In case of conventional transpedicular fixation especially the minimally invasive pedicle screws insertion, the surgeon is only provided with intraoperative two dimensional x-ray images for the alignment and positioning of the pedicle screws and in up to 40% of the cases a perforation of the pedicle occurrs, depending on both the surgeon's performance and the definition of error. [4],[5],[6] There was also much more radiation exposure to the surgeons during minimally invasive pedicle screws placement. [7],[8] In order to ease the surgeon's hand-eye coordination and to reduce the iatrogenic radiation injury to the surgeons, a robot assisted surgery is expected to increase the quality of percutaneous pedicle screw placement. This study to feasibility and clinical value of robot-assisted navigated drilling in percutaneous pedicle screw placement. Additionally, the results would form the basis for the development of a new robot for pedicle screw fixation surgery.


   Materials and Methods Top


Spine robot system

The spine robot system [Figure 1] was domestically developed by and the department of Science and department of Orthopedics at our University. The robot includes three main parts: Robot arm, base of the robot arm and console [Figure 2]. The robot, composed of six revolute joints, is a serial manipulator with 6° of freedom. The motion patterns of the robot consist of manual traction mode, longitudinal shift mode, angular deflection mode and horizontal shift mode. Therefore, the 6° of freedom robot can provide the surgeon with the appropriate entry point and insertion angle for the drill. The end of the robot arm equipped with bone drill holder which can hold the pneumatic drill. The pneumatic drill can be conveniently sterilized by separation from the robot and used for drilling the pedicle screw trajectory during operation. The bone drill holder integrated six dimensional force/torque sensor, surgeons can feel the stress changes of the drill through handle the operating lever during the drilling process.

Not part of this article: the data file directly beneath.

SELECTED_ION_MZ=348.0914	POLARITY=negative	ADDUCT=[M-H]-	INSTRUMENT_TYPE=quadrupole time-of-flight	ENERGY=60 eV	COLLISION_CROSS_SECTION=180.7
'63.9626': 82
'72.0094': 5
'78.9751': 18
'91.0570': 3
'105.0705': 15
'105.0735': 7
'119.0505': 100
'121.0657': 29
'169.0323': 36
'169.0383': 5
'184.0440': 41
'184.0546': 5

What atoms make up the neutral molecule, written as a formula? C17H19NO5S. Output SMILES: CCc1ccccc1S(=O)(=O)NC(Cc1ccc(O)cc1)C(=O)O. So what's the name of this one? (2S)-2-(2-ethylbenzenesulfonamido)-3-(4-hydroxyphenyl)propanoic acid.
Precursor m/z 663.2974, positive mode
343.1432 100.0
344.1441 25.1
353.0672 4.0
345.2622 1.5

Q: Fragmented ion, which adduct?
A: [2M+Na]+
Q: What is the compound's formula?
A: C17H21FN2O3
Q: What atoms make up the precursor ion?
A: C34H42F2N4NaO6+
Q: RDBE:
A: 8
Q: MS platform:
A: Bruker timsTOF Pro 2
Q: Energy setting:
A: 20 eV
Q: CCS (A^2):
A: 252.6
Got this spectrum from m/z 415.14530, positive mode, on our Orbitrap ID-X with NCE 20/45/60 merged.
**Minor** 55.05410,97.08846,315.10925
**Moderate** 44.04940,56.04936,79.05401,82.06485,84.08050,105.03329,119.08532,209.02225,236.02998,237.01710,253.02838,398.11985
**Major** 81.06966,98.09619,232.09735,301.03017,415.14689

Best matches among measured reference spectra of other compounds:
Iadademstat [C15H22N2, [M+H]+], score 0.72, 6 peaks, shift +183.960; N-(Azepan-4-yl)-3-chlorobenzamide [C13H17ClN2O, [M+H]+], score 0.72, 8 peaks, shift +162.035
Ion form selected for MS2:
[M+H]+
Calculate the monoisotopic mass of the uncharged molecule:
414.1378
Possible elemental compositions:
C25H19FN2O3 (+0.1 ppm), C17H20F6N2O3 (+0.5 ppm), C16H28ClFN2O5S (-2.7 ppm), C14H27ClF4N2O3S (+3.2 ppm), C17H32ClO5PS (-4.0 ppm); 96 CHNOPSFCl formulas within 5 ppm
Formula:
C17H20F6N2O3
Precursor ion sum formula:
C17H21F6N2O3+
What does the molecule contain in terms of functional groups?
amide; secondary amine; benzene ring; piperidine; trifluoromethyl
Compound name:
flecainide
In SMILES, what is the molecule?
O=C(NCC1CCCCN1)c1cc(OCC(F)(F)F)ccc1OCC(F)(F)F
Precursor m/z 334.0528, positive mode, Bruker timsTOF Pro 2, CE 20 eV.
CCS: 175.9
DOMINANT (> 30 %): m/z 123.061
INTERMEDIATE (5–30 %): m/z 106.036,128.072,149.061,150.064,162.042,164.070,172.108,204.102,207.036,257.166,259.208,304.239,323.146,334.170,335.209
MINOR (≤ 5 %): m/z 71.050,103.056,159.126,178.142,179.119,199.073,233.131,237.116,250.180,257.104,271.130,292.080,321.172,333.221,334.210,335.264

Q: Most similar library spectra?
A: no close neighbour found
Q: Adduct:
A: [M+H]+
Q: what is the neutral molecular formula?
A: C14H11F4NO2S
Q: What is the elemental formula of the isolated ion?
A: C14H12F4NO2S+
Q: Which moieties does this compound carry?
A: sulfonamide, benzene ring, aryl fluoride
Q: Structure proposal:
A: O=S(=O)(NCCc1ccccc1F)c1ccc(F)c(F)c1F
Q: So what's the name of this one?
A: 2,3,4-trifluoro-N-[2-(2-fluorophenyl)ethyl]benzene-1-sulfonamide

Figure 1: Spine robot system. (1) Robot arm, (2) Base of the robot arm, (3) Controller of the drill, (4) Console

Click here to view
Figure 2: Operation interface of the console. (1) Power button (2) Touch screen operator interface (3) Operating lever longitudinal shift (4) Operating lever angular deflection (5) Operating lever horizontal shift

Click here to view


Preoperative planning

Preoperative computed tomography (CT) of eight bovine lumbar spines (L1-L5) in axial plane was captured for each vertebra, the entry points and trajectories of the screws were preoperatively planned designed specifically for percutaneous pedicle screw placement. During preoperative planning, we measured angle A and distance L [Figure 3]. This process needs to be done for each of the vertebrae involved in the procedure.
Figure 3: Preoperative plan using the computed tomography scan. L. Distance between the posterior median line of the spinous process and the entry point; (a) Angle between the posterior median line of the spinous process and the insertion line

Click here to view


Pedicle screws insertion

Bovine is a tetrapod, its anatomical characteristics and common fracture site is different from the human and bovine spine segments are presumed to have higher bone mineral density than human spines and the pedicles of the bovine spine were much more thin than human spines, all pedicle screws will make cortical perforation, so that we didn't insert pedicle screw into the pedicle to avoid the misjudgement about cortical perforation. The purpose of the preliminary study is to gain first insights into the feasibility and clinical value of robot-assisted navigated drilling for pedicle screw placemen. In each screw insertion, full procedures from preoperative tasks to postoperative tasks were tested and evaluated to determine whether they are proper to apply to clinical fields. We checked preoperative planning, robot movement and surgical procedure in every pedicle screw insertion case. Engineers and orthopedic surgeons participated in these experiments and they agreed that this system had proper roles for percutaneous pedicle screw insertion procedures and that those results were applicable to clinical applications.